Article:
Home voltage analysis

I log the AC mains voltage at my house starting July 2013, you may recall my post where I was concerned about the unusually high voltage readings at home. Now that I have few months of data collected, it is time to do some analysis. I have 405835 measurements in total since then, taken every 10 seconds. I am logging these to emoncms, then exported as CSV and used Tableau Public to generate the below analysis.

Voltage (and frequency) varies with the load of the grid, lower voltage indicates higher consumption in the segment where I am connected and higher voltage means the opposite, i.e. grid is experiencing relatively low load.

I started with analysis of voltage by day of week and then colored by quarter of year, Q4 is when the heating season starts so there is obviously a difference. Wednesdays in Q3 Thursdays in Q4 are the outliers here, I wonder why. Weekends on the other side seem relatively unaffected by the season, probably this has to do with commercial usage.

 

My next analysis is voltage by month, the hot summer months when air conditioning is used a lot is probably the reason for slightly lower voltages in July and Aug:

..and a more detailed one with trendlines:

Next, analysis by hour of day across month. This is useful to see the variation by time of day, I split the graph by month to see the seasonality:

Finally a histogram analysis:

PS Adding a heat map by day-of-week and hour-of-day:

Interesting stuff, I leave interpreting the data to you.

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6 thoughts on “Home voltage analysis

  1. hi…

    for some reason i dont see the graphs… 🙁

    could it be a fault at my end?
    using chrome on mac os

  2. yep… enabled…. even checked in safari just for good messure…

    what i get initial is a big gray box… then it reduces to a smaller one

  3. Great visualisations Martin. Simplifing a little, the observations will be a combination of how the high voltage distribution network is managed (usually to better limits than these show) and the local low voltage network sharing the same distribution transformer.
    There is a hint here of running close to capacity on the local network.

    The outlier > 250v bucket on the histogram is probably outside the regulatory requirements for the utility (assuming less than one half cycle spikes are filtered out). You can complain – overvoltage is not kind to many appliances, especially old style incandescent lights. If the utility reacts simply by dropping down one tapping on the local distribution transformer, the absolute values will move down, but risks leaving the supply a little low at peak consumption time.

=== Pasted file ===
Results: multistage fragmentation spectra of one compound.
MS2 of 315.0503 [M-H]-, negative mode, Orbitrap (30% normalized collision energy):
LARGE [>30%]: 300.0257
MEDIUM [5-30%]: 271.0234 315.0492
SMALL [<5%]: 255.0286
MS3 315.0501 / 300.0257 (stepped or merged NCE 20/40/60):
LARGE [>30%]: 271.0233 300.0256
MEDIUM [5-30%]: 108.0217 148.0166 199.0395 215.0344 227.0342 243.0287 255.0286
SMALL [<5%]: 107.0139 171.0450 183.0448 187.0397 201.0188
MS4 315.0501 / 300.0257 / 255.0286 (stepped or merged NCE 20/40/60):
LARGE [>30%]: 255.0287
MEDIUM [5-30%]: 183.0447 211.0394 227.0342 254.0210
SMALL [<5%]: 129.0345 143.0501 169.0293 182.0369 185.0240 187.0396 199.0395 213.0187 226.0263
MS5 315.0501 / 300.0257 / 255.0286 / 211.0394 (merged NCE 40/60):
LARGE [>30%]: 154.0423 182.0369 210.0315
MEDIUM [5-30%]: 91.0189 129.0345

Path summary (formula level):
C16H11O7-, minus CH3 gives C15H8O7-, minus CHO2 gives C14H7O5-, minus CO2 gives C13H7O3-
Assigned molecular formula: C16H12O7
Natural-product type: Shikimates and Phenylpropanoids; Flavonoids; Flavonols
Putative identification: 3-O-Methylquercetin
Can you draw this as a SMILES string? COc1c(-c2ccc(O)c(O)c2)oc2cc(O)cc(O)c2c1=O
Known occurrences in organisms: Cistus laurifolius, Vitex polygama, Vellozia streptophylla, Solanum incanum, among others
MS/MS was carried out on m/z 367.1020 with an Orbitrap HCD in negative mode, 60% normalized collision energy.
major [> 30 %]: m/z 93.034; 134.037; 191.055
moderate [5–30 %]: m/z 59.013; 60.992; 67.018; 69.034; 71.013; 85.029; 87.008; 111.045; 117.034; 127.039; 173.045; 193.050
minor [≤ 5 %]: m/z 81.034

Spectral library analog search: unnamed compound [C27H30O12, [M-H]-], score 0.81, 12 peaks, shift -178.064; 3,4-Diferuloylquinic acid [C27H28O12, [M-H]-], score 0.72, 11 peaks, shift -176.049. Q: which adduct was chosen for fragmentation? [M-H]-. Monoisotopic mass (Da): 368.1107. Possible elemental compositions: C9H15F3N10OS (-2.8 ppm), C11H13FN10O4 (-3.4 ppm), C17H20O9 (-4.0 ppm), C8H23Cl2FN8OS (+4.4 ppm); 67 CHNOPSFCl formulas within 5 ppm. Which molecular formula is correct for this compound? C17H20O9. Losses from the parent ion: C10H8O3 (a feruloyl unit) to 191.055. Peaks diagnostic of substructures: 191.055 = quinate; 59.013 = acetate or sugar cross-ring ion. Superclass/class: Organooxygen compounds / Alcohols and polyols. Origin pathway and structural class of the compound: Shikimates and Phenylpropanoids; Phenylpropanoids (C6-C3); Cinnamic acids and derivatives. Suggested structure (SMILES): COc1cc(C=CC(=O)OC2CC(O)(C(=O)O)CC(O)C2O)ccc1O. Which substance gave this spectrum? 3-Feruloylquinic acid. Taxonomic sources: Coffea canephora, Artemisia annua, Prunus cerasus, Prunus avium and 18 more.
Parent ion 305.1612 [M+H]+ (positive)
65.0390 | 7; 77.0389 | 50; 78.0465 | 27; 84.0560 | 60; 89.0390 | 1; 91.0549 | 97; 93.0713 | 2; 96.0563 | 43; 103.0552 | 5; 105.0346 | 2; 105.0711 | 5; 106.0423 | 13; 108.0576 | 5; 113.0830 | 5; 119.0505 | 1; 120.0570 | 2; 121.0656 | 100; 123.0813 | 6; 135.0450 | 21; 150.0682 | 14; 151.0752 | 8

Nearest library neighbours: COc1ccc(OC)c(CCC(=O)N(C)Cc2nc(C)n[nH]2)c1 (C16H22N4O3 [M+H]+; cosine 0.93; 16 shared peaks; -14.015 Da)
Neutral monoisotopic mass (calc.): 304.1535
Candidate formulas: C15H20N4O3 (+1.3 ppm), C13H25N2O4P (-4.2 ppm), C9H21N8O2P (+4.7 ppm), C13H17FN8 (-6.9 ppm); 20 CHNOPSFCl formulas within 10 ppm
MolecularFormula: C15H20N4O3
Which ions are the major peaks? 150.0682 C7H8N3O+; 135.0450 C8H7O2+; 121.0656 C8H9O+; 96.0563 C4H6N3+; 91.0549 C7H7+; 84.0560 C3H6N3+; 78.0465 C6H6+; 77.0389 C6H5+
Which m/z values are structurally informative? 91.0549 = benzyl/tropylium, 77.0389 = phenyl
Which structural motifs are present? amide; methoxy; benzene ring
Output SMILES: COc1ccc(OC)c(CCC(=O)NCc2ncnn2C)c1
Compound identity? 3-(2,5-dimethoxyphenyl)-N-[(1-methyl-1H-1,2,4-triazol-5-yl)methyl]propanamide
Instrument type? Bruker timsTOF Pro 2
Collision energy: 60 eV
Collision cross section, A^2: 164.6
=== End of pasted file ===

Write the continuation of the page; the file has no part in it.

It would be interesting to overlay sunset/sunrise times on the month/hour heat map – there is perhaps a correlation in the bottom left quadrant.

    • Great comments, thank you.

      Where I live, complaining to the utility company is like talking to a brick wall plus I’m happy that it isn’t the other way around i.e. generally low voltage.

      I too believe the length of day has impact (you can see it in the last heatmap), even thought of analyzing if daylight saving time switching has any measurable effect using this data. Will see if I can find some time to get this sort of analysis done.

  4. There is way to split out the local distribution effect from the management of the grid that feeds it. Heavy demands on the grid cause voltage droop, but also the 50/60Hz slips below target (logical since the huge rotating machinery loses inertia until the motive power input is increased). Overloads on the local network will not do this (unless correlated with many other local networks doing the same).

    So sniffing the Hz (surprisingly hard to do well) can provide clues also. In fact, there is an old scheme where dropping the Hz to a certain threshold triggered some industrial tariffs to temporarily reduce their loading – its cheaper for the Utility to reduce prices a little than start up expensive ‘peak-lopping’ generators.

    One proposal embedded in the European initiative for ‘Smart Metering’ was the creation of virtual power generators for exactly this need of peak lopping. The idea was to signal consumers in real-time to shed load (with some financial incentive to say yes). Then thousands of consumers dropping a couple of kilowatts each becomes the equivalent of starting up, in a very short time, x MW of ‘extra’ capacity.

    Last time I looked, this proposal was stuck since the Utilities wanted to turn it into ‘Shed Now – no reward’. Hmm…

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